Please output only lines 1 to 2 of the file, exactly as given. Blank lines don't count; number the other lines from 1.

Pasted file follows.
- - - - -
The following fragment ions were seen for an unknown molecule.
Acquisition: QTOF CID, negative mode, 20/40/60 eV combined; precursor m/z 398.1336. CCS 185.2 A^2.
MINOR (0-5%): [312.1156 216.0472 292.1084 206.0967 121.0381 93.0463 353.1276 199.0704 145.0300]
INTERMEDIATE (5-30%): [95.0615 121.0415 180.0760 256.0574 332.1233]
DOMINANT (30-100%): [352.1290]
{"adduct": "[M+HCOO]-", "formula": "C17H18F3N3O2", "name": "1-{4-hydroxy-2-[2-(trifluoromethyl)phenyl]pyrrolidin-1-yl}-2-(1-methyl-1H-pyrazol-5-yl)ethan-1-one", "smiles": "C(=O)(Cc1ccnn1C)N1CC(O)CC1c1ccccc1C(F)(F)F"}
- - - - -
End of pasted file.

The following fragment ions were seen for an unknown molecule.
Acquisition: QTOF CID, negative mode, 20/40/60 eV combined; precursor m/z 398.1336. CCS 185.2 A^2.